For example, the night of the murder, furious blacks firebomb buildings and stores in retaliation. Tyson's descriptions within the latter scenes remind me of the (much later) aftermath of the Rodney King verdicts. As Tyson states, three hundred or so angry young blacks taking to the streets."..scared the hell out of most of the white people in Oxford, and some of the black ones, too" (Blood Done Sign my Name, 2005, p. 6)." Later, after Gerald Teel's father and brothers are found not guilty of Marrow's murder, other violence black mobs unleash on the town is much worse.
In fact, according to Tyson, Oxford was sharply critical of the Teels but not enough so to bring them properly to justice. Tyson, toda6y a professor of African-American studies at the University of Wisconsin in Madison, is haunted by his childhood experiences of living through Marrow's murder by the Teels and its aftermath. His recollections, while told elegantly, eloquently, nevertheless represent a catharsis for the author himself, i.e., a final, long-pent-up account of all that happened so long ago, how, and then, from the writer's present adult perspective, why and what it all meant. Accounts of the Civil Rights movement of the time paint a rosier picture of what the South was like, thus the surprise one feels at reading this other, truer version of what racial relations were like in places there like small Oxford, North Carolina: even as the Civil Rights movement swirled around it.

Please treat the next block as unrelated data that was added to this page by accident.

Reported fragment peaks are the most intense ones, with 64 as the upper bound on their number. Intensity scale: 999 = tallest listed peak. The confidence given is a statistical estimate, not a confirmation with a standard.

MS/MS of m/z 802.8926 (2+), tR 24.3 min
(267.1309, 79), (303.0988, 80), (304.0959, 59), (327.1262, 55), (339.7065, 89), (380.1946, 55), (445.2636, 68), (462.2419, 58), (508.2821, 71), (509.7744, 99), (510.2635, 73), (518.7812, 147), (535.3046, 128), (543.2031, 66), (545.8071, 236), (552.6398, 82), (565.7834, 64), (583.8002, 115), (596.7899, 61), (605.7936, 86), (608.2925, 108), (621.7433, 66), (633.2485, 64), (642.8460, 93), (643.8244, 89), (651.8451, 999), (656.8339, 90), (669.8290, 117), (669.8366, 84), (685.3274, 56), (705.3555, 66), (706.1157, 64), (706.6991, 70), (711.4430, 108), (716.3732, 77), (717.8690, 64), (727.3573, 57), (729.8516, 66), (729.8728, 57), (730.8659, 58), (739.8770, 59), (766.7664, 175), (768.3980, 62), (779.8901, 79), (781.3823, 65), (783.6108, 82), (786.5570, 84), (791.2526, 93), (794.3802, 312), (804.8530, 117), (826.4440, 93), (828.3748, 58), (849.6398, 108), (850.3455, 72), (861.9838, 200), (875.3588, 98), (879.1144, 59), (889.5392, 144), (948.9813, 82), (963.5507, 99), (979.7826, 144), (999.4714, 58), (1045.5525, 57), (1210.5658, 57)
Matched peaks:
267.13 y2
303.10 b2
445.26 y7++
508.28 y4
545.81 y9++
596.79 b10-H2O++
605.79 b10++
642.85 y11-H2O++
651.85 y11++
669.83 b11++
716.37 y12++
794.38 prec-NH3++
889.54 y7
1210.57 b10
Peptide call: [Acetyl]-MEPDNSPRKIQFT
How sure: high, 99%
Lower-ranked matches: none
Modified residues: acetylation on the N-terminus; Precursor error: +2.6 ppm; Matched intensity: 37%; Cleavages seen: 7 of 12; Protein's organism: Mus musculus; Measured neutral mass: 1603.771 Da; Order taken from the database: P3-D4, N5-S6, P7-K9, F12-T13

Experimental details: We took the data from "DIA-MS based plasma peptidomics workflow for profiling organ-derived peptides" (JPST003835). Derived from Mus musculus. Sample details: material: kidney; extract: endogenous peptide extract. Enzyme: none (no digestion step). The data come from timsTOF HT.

A found this a very well written book, fascinating, and a page-turner with a surprising amount of built-in suspense even with this story's sad and disturbing told to us right from the start. This book is a good counterpoint to much of what is also published about how much better life was in the South for blacks during this time than before: it shows a different, starker, side of that story.
Chait, R.P. (2005). The Questions of Tenure. Harvard University Press.
Dilts, D.A.; Samavati, H. & Rahnama-Moghadam, M. (2007). Economic Motivation for Post-Tenure Review in Academic Institutions. Journal of Collective Negotiations, 31(4), 333-341.